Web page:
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Gone (Dream Catcher #3)
Lisa McMann

JUNE 2006

24/7/365

It’s like she can’t breathe anymore, no matter what she does.

Like everything is closing in on her, crowding her. Threatening her.

The hearing. The truth coming out. Reliving Durbin’s party in front of a judge and the three bastards themselves, staring her down. Cameras following her around the second she steps outside the courtroom. Exposed as a narc, all of Fieldridge talking about it.

Talking about her.

For weeks, it’s on the local news. Gossip in the grocery store. Downtown. People point, murmur with heads close together, those looks on their faces. Randomly coming up to her and asking invasive questions. Strangers, former classmates, leaning into her space, whispering, like they’re her closest confidantes: So, what did they really do to you?

Janie’s not cut out for this—she’s a loner. She is underground. It’s like she hasn’t even had time to let all the other stuff sink in—the real, the important. The Janie life-changing stuff. The stuff from the green notebook.

Going blind. Losing the use of her hands.

The pressure is breathtaking.

She’s suffocating.

Just wants to run.

Hide.

So she can just be.

JULY 2006

Five minutes that matter.

Across the desk. The spot beside her, empty.

“I don’t know anymore,” she says. “I just don’t know.” Presses her palms into her temples, hoping her head doesn’t explode.

“Whatever you decide,” the woman says.

It is their secret.

AND THEN

Tuesday, August 1, 2006, 7:25 a.m.

“I can’t breathe,” she whispers.

His hot fingers lace her ribs, sear through her skin to her frozen lungs. He holds her. Kisses her. Breathes for her. Through her.

Makes her forget.

Afterward, he says, “We’re going. Right now. Come.”

She does it.

On the three-hour drive, she looks through eyelashes at her blurred fingers, curled in her lap. Pretends to be asleep. Not sure why. Just soaking in the quiet. And knowing, deep down.

Knowing that he,

and this,

are not answers to her problems.

She’s beginning to realize what is.

THE FIRST THURSDAY

August 3, 2006, 1:15 a.m.

The inquisitors are nowhere to be found on this side of the state. Here, at Charlie and Megan’s rental cabin on Fremont Lake, no one knows her. The days are peaceful but the nights . . . in a tiny cabin, the nights are bad. Dreams don’t take vacations when people do.

It’s always something, isn’t it? Always something and never nothing for Janie. Never, ever nothing.

Like the car a doctor once told her never to drive, she craves it. Craves the rebellious never, the elusive nothing. And when the next nightmare begins, she thinks about it for real.

1:23 a.m.

Janie shakes on a lumpy sofa. Beside her, stretched out in a reclining lawn chair, is Cabe. Asleep.

He’s dreaming about her.

Janie watches, as she sometimes does when his dreams are sweet. Storing up memories. For later. But this . . .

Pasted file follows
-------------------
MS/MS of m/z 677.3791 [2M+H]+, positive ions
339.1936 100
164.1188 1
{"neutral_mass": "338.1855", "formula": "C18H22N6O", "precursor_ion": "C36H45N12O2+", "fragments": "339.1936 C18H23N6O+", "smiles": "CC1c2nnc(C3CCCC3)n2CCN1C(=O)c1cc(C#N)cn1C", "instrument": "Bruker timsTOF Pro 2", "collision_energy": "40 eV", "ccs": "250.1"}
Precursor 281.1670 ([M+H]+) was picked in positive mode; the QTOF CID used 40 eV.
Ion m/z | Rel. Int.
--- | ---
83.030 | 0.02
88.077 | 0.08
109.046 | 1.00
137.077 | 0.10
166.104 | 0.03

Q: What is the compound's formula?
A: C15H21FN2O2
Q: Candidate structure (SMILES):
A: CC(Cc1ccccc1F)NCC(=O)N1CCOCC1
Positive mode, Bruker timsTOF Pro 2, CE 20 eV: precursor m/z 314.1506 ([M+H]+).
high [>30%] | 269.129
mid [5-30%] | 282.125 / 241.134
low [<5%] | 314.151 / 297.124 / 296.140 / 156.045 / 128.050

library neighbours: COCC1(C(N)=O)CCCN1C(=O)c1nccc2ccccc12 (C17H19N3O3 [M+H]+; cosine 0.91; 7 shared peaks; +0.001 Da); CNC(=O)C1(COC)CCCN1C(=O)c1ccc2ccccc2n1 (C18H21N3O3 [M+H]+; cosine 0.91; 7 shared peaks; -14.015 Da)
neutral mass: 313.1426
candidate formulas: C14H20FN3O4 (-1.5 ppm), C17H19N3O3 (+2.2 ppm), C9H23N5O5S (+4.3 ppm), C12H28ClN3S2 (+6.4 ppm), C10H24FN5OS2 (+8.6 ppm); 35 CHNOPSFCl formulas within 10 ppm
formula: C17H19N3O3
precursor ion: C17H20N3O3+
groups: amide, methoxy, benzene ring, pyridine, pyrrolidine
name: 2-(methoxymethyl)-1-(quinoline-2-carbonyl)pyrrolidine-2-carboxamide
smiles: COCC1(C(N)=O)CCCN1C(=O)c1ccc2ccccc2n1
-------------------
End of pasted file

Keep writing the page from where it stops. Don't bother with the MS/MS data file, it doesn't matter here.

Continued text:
They’re playing paintball in an outdoor field with a dozen faceless people. It looks like a video game. Cabe and Janie move through the obstacles and shoot at each other, laughing, ducking, hiding. Cabel sneaks up and takes two shots at Janie, two red paintballs.

They nail her right in the eyeballs.

Red paint drips down her cheeks, her eye sockets hollow.

He keeps shooting and takes out one limb at a time, until Janie is just a body and a paint-striped face.

He sobs, remorseful, kneels next to her on the ground, and then picks her up and carries her, puts her in a wheelchair. Rolls her away to an empty part of the field and dumps her out onto the yellow grass.

Janie pulls out of it. Knows she shouldn’t be wasting dreams. But she can’t help it. She can’t look away.

When she can see, she stares in the dark at the ceiling while Cabe tosses and turns. She slides her arm over her eyes, trying to forget. Trying to pretend like this hasn’t been happening for two months straight, on top of everything else. “Please stop,” she whispers. “Please.”

4:23 a.m.

He dreams and she is forced awake again.

She holds her head.

Janie and Cabel are in the backyard of Cabe’s house, sitting in the green grass. Janie’s arms end at the elbows. Her eyes are sewn shut, needles still connected and hanging from the thread, down her cheeks. Black tears.

Cabel is frantic. He pulls an ear of corn from a paper grocery bag and strips the silk away. Attaches it to one of Janie’s elbows. He plucks two marbles from the paper bag. Big brown Tiger’s Eye shooters. He pushes them into Janie’s sewn-up eyelids, pushes hard, but they won’t stick. Janie falls over backward like a rag doll, unable to catch herself without hands. The ear of corn breaks off her elbow and rolls away. Cabe cradles the Tiger’s Eye marbles in his hands.

Janie, numb, can’t watch anymore. And she won’t try to change it. Not a dream like that. Because it’s about her, and how Cabe is dealing with things. It feels completely wrong to manipulate that. She just hopes he never asks her to help.

Still, she doesn’t want him dreaming it, period. Not any of it. She kicks out her leg. Connects. Everything goes black.

“Sorry,” he mumbles. Goes back to sleep.

It’s been like this.

It’s like everything he can’t say comes out in his dreams.

9:20 a.m.

Familiar stirrings put an end to dreams. A welcome relief. Janie rests on her couch half-asleep. Talking herself back up. Back to normalcy. She puts on her facade.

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